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Federal government increases funds to research common diseases
Research in the area of common diseases is to be expanded significantly. The federal government plans to invest several billion euros to improve research and control of the most common diseases in Germany.
At a press conference at the Charité, Federal Health Minister Philipp Rösler (FDP) and Federal Research Minister Annette Schavan (CDU) presented the new framework research program for health research, with which the Federal Government wants to intensify its fight against so-called common diseases such as cardiovascular disease, stroke, diabetes and cancer. The framework program determines, among other things, how health research at universities and clinics should be funded over the next eight years. A major change compared to previous research programs is that the activities of all players in the healthcare system to research common diseases should be bundled more.
Intensify research and treatment of common diseases The German government plans to invest a total of 5.5 billion euros in research into common diseases by 2014. In addition, the framework program for health research provides for the formation of six “German Centers for Health Research”, which will deal with the research of the most important common diseases. Two of these centers, the German Center for Neurodegenerative Diseases for the Study of Diseases such as Alzheimer's or Parkinson's, and the German Center for Diabetes Research have already been opened, the locations of the remaining four are to be determined by summer 2011. According to the plans of the German government, the health research centers still to be opened will focus on research into cancer, infectious diseases, cardiovascular diseases and lung diseases. Each center should consist of several partner locations at which universities and non-university institutions work closely together, the ministers said at the press conference. "These six German centers are at the heart of the framework program," emphasized Minister Schavan.
The Federal Minister hopes that the six health research centers will also help to establish new therapies more quickly in regular care. With the measures of the framework program, the transition from research results to medical practice should be designed as quickly as possible, said the Federal Research Minister Schavan. Philipp Rösler also emphasized the importance of health services research in the health research framework program, because it is about "how new treatments can get to people as quickly as possible". According to Ulrich Dirnagl, Head of Experimental Neurology at the Berlin Charité, it has taken between ten and 30 years for a medical discovery to reach the patient. Here, stronger networking of research would bring clear advantages, according to the physician.
Expand interdisciplinary research on common diseases For example, research on stroke, as one of the most widespread common diseases, should not focus solely on the brain, explained Ulrich Dirnagl. The main causes are infections and, in particular, pneumonia. As part of networked research and treatment, newer stroke therapies therefore aim to detect and treat a weakening of the immune system through infections at an early stage, the expert emphasized. "Where basic research and clinics are closely intertwined, such problems can be tackled and that is why we can expect a lot from these centers in the future," Dirnagl explained. The Federal Minister of Health also underlined the importance of research in the field of strokes, because with 160,000 cases a year these are the most common neurological disease in Germany today.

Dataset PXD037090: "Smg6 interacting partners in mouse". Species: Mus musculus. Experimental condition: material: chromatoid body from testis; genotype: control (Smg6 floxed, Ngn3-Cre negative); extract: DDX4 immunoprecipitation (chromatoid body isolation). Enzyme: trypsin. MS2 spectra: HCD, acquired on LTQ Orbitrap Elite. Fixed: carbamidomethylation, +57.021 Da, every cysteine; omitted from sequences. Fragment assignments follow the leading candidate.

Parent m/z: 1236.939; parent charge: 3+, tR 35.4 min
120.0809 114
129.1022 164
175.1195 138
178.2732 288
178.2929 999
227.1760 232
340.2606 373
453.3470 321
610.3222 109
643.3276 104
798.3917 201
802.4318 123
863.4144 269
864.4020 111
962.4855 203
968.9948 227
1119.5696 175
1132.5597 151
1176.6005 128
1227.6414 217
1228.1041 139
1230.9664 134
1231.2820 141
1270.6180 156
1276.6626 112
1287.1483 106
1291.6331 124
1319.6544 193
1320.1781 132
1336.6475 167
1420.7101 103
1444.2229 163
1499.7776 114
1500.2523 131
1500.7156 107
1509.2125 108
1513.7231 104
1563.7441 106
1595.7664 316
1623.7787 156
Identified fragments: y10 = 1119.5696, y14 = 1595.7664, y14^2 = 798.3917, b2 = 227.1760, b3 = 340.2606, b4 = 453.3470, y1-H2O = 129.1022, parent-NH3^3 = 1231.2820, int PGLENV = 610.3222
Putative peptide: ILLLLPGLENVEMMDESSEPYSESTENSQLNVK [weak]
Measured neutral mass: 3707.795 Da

Health research centers While the center for neurodegenerative diseases with its core center in Bonn and the center for diabetes research with partners in Munich, Düsseldorf, Potsdam, Tübingen and Dresden are already in full swing, the German Center for Cardiac Circular research along with other universities jointly advertised the Berlin institutions Charité, the German Heart Center, the Max Delbrück Center for Molecular Medicine, the Robert Koch Institute (RKI) and the German Institute for Nutritional Research in Potsdam. The Charité is also expected to participate in the German Consortium for Translational Cancer Research. The Federal Research Minister emphasized: "In July we can then present the map of Germany with the six centers to you".
Framework program for health research determines further areas of action The federal government takes over the majority of the funding for the six health research centers to be created in the framework research program with around 90 percent. 500 million euros are earmarked for the development and expansion of the research centers over the next four years. Schavan described the supporting program as a "milestone" that also received great international attention. The six research centers make it possible to break new ground in research into the most important common diseases, the Minister concluded. In addition to researching common diseases, the framework program for health research also mentions other areas of focus, such as nutrition, preventive measures, cost-effectiveness, a stronger focus on medicine for the individual and international cooperation. Professor Karl Max Einhäupl, CEO of the Charité during the press conference, explained that research and treatment, particularly in the area of common diseases, has to do with the fact that people are getting older. The specialist added: Every second girl born today will live to be over 100 years old. (fp)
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